Introduction

Numerous challenges have consistently hit HiTech over the recent years. The problems have led to derail in development in the company. The medium-sized software firm headquartered in Vancouver, BC, has continued to grow steadily over the last twelve years of operation. They have opened branches across ten countries and established virtual teams who network across the various countries. The problems directly affect the employees as well as the growth and development of the company. As the project manager, I recommend the management team first to handle the issues that directly affect their employees. The recommendation has been arrived at after applying the fact that employees are the ones who bring around growth and development of a company. Having an appointed team based at the headquarters that develops the designs for the firm should also be a consideration so as to avert some of these problems. Additionally, the firm should also halt the idea of increasing their workforce until the existing issues are resolved.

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The Existing Issues

Work-life Balance

Several factors have exerted pressure on employees across the world. Intensified global competition, technology changes, shifts in supply and demand are among these defining elements (Couglan and Fisher, 2000). The factors have also posed a significant challenge to HiTech and the management team ought to ensure they take measures to adapt to these changes. In addition to these, the demographic distribution is also a related factor. At HiTech, the highest percentages of the workforce are men accounting for 70% of the total. This difference brings complex work and personal diversity in the workforce. (Cascio, 2000), Defines work-life balance as any employer working conditions that help employees strike a balance between work and non-work burdens. The firm should introduce these initiatives which will cater for employees’ personal lives and work.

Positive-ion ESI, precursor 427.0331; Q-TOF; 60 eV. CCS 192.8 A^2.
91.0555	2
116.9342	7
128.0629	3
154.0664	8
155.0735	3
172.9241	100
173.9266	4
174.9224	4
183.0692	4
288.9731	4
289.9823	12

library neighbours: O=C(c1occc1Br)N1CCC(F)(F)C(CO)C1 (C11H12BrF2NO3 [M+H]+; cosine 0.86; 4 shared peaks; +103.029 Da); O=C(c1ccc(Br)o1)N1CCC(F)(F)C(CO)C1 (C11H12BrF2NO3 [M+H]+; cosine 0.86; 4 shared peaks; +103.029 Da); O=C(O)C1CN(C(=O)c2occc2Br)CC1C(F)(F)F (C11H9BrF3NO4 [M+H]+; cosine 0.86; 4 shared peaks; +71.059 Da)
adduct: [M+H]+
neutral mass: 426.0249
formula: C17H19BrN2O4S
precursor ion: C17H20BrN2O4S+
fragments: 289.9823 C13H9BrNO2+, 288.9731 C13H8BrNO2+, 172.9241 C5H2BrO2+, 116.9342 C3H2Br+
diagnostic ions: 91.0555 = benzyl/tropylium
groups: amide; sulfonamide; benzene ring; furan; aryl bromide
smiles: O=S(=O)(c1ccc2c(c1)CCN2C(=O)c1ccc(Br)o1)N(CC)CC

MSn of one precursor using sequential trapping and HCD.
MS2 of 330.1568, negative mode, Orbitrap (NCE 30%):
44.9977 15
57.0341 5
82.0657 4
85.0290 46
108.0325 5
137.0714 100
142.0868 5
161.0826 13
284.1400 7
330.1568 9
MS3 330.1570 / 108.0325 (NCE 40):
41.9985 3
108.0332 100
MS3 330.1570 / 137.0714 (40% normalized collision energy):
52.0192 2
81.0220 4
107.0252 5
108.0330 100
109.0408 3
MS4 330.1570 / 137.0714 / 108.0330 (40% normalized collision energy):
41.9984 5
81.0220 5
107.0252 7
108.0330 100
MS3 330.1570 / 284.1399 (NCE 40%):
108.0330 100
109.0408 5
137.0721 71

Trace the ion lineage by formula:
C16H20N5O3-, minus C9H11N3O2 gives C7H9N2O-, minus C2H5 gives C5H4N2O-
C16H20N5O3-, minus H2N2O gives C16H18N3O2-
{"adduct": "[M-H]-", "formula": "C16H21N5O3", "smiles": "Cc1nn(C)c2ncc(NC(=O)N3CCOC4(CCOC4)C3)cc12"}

HiTech may wish to implement short-term strategies such as part-time working, sharing jobs, and flexi-time arrangements whereby the employees leave the premises as soon as they achieve their daily goals. E- Working may also come in handy as an employee may be given the freedom of mobility and work from the comfort of their homes. Continuous support of work-balance strategies is an important aspect that affects workplace matters like organizational commitment, individual employee turnover, overall productivity, and job satisfaction (Darcy et al., 2012).

The demographic variations in employee composition have an effect on the work-life benefits. For the case of HiTech, we find that 70% of the employees are males who are between twenty-six and fifty-three years of age. The situation is favorable to the company since men are not distracted by household works as women are. Additionally, most women in managerial positions will tend to create a more complicated work-balance schedule that can accommodate their needs. The age distribution is also favorable with the majority of the employees being in an active age bracket. Darcy et al. (2012), argued that age is one core factor that brings the difference between what employees want from their work and their attachment to the organization. Company leaders must be willing to change the work schedules, job tasks, and give assistance through recognition programs, training and enforcement of employee-employer communication. By so doing, the employees are aided in managing their work and non-work issues. Companies have continued to offer family-friendly policies although their acceptance of has been quite slow.